October 9, 2013 | 2
It’s always very nice to wake up and see your own professional working field win a Nobel Prize. I am very happy to note that this year’s prize in chemistry has been awarded to Martin Karplus, Michael Levitt and Arieh Warshel for their development of “multiscale methods for complex systems”. More simply put, these three chemists have been recognized for their development and application of methods to simulate the behavior of molecules at various scales, from single molecules to proteins. The work sheds light on phenomena as diverse as protein folding, catalysis, electron transfer and drug design. It enables chemists like me to calculate a variety of things, from the rates of chemical reactions and the stability of molecules to the probability that a drug will block a crucial protein implicated in a disease.
I will have a more detailed post on the prize later but for now it’s worth noting that more than many other Nobel Prizes, this one recognizes a field rather than a particular individual. It really tells you how pervasive modeling and calculation have become in solving all kinds of chemical problems. In addition for all three chemists it’s really a lifetime achievement award rather than one for a specific discovery.
Computers have been applied in chemistry since the 1960s. They were a direct outgrowth of theoretical techniques that calculated all kinds of molecular properties, from a molecule’s stability and movement to its reactions with other molecules. For the longest time these calculations could be done only for simple systems, and it was only in the 90s or so that computing power and algorithms began catching up with theory to enable the application of calculations to large, practically relevant molecules like proteins, drugs and materials. It was Karplus, Warshel and Levitt among others who made this possible.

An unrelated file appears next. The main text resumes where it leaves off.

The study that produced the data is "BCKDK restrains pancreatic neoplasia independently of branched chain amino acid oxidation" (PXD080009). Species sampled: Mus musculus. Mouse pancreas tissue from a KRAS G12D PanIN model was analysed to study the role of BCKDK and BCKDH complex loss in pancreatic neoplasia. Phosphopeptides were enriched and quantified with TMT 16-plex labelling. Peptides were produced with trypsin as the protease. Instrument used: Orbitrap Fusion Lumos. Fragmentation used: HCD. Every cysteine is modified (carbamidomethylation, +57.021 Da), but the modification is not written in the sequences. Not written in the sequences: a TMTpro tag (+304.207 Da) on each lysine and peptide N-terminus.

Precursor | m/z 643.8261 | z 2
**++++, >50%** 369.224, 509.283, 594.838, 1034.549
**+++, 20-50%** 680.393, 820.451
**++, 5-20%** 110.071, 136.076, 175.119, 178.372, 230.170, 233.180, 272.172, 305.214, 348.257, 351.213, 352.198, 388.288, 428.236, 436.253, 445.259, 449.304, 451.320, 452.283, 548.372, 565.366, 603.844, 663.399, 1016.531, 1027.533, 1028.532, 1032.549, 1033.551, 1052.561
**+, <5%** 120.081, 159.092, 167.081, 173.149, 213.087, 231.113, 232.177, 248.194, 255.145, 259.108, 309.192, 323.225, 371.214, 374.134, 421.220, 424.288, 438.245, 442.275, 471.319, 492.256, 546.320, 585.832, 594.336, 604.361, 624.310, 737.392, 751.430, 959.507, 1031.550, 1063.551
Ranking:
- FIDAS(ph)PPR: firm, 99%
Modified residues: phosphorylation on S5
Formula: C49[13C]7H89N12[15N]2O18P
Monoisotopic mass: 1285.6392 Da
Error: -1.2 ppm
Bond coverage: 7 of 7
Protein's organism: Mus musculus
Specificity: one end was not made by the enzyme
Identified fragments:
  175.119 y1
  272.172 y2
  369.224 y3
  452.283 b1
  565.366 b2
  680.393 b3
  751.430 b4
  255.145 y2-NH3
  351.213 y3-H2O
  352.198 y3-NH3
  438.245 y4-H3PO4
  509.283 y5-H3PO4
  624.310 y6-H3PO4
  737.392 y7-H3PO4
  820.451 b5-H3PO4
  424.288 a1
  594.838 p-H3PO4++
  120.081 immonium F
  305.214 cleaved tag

This year’s laureates have developed and applied every kind of theoretical technique, from strictly quantum mechanical calculations to highly parametrized classical and semi-classical ones based on empirical data, to simulating a vast number of diverse molecules. They have also developed software that brought these computations to the masses. The quantum mechanical methods are often called ‘ab initio’ – from first principles – and were already recognized with a prize in 1998, but this prize honors something much broader. Techniques developed by the trio include molecular dynamics (MD) which tries to simulate the real life movement of complex entities like proteins, along with electrostatic calculations which try to calculate the attraction and repulsion between charged atoms and molecules. Martin Karplus is sort of like the godfather of the field- he was Linus Pauling’s last graduate student – and there’s not an area of molecular simulation which he has not touched. Undergraduate chemistry students would know his name from the so-called Karplus equation that allows you to relate magnetic resonance properties of molecules to their geometry; now they will find out that he is more than a textbook relic. Warshel and Levitt have made key contributions at the boundary between quantum mechanics and classical mechanics. All three of the recipients have mainly become well-known for simulating the behavior of small organic molecules like drugs and proteins, but their techniques have also been equally applicable to materials like zeolites and solar cells.